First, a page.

The essence of lean media is eliminating waste, focusing creativity, and bringing audiences closer to creators. So when a prospective guidebook author queried me about setting up a publishing company to publish a series of guides about state parks in his region, here’s what I advised:
If the demand is there, I would definitely consider doing such a series. I would first try to determine what the demand is, based on things like state park attendance (which is probably publicly available somewhere) and the competition … and creating a test book (as yourself, not through a company) to see how people react.
If there is already a popular book or state park brochure series that covers the state parks, and it is cheap, that would be something you would have to address as you will be competing with them. Maybe your book series could offer better maps or some other information that the competition doesn’t have. In other words, offer a premium feature (for a premium price).
On the other hand, if the competition is expensive and stands tall on quality, you will have to position yourself differently. Say the competition is a big photo book about state parks. Maybe you could price your series lower, or you could try sizing the paperbacks to be able to fit in someone’s pocket, which is a selling point the photo book can’t match.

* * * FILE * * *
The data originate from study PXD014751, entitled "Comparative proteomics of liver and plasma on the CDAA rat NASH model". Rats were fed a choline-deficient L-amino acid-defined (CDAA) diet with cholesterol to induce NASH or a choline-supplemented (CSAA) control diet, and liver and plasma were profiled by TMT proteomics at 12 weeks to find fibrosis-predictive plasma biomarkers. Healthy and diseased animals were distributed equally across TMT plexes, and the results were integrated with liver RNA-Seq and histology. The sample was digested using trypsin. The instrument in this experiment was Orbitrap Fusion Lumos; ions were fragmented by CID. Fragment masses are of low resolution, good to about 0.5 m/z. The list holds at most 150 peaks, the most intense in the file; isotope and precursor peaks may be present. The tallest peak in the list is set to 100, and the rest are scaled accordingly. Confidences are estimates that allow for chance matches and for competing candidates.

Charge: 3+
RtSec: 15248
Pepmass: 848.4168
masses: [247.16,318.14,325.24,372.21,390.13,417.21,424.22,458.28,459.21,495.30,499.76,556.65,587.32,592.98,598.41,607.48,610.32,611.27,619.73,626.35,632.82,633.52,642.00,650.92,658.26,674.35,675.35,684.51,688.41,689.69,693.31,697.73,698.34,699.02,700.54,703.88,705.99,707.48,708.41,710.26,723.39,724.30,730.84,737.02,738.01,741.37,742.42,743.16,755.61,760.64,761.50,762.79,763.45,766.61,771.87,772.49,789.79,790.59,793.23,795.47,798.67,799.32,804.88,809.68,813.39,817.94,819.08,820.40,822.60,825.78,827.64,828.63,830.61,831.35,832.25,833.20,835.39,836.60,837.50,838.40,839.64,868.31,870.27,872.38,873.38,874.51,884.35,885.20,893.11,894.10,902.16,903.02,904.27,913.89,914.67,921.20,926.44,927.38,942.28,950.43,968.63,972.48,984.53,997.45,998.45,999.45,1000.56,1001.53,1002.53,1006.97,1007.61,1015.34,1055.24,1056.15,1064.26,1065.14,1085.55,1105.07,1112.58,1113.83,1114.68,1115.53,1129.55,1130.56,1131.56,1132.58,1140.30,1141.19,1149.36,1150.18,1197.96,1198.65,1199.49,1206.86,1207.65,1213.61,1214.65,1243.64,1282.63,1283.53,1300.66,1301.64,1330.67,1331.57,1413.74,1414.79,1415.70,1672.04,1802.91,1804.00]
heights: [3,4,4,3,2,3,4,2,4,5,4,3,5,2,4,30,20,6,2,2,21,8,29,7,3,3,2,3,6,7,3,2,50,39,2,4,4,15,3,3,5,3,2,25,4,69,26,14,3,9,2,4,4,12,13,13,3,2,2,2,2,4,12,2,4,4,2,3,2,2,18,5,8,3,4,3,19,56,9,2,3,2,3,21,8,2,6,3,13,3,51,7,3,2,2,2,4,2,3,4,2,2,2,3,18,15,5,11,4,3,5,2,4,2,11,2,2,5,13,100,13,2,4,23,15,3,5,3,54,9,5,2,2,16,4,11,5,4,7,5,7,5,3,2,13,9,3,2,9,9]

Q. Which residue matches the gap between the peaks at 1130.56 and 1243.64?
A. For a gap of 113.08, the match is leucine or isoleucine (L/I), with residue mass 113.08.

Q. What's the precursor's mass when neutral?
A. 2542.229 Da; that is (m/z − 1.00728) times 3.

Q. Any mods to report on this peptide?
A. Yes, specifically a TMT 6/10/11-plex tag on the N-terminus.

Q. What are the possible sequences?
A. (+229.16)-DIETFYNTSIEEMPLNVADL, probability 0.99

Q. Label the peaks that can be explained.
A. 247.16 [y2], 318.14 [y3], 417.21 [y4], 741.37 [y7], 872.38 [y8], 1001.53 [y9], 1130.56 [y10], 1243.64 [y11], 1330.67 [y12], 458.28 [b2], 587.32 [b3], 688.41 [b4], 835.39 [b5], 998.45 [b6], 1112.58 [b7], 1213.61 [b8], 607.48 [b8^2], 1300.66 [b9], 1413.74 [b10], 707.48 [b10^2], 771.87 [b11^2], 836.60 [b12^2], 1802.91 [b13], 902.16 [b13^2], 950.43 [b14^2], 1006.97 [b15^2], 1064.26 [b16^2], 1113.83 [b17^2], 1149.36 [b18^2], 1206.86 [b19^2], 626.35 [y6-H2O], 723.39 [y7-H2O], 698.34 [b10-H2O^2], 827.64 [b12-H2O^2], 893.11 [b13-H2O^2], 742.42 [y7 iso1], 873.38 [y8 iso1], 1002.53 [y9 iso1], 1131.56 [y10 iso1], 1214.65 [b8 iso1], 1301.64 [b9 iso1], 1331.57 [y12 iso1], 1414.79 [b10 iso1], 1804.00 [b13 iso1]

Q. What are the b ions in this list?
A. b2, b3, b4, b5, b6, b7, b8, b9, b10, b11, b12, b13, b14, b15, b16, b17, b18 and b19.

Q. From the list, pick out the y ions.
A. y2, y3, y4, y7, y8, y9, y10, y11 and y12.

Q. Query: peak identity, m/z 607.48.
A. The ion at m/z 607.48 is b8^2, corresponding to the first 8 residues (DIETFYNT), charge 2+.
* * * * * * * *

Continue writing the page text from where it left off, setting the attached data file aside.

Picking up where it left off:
Keep in mind that setting up a company comes with real costs … I pay $1500 a year to my accountant to maintain my books, plus $500 to the state government as a corporation fee, not to mention various legal costs (trademarks, agreements, copyright applications) which usually run a few thousand per year. My sales are able to support those costs, but if my series was struggling it would probably be better just to sell them on my own or as a “DBA” entity (doing business as) or sole proprietor.
Because of the potential for higher costs, running a test to see if the demand is there is a good idea. If you get some steady sales and reviews you could then start up a publishing company to take things to the next level.
Note that determining audience demand through a test edition and some other market-sizing activities (such as evaluating state park attendance) is a critical first step. Otherwise, there is a real risk of spending a lot of time, money, and effort on something that not enough people are interested in.
This is in fact how I started the IN 30 MINUTES series, with a DIY first edition of Dropbox In 30 Minutes back in 2012. It started selling a few copies per day, as did the next book in the series, Google Drive & Docs In 30 Minutes. Once I knew the demand was there, I went ahead and created the corporate entity in early 2013. Now we sell thousands of copies every year of our most popular titles!
The other element that I touched upon in my reply was Positioning. I have blogged about the concept of positioning in the past after reading the book Positioning. It’s a really helpful way to think about creating and marketing products in a crowded marketplace. According to the lead author of the book Positioning (Al Ries), it makes sense to work with what customers already know. Marketing strategy for a new product should be built from the perspective of the “prospect”, rather than the perspective of the company (and the ego of company executives). Often, this involves finding the hole that the market leaders have neglected or don’t serve well. Hence, my advice to the guidebook author to do his book in a different way than the existing competition.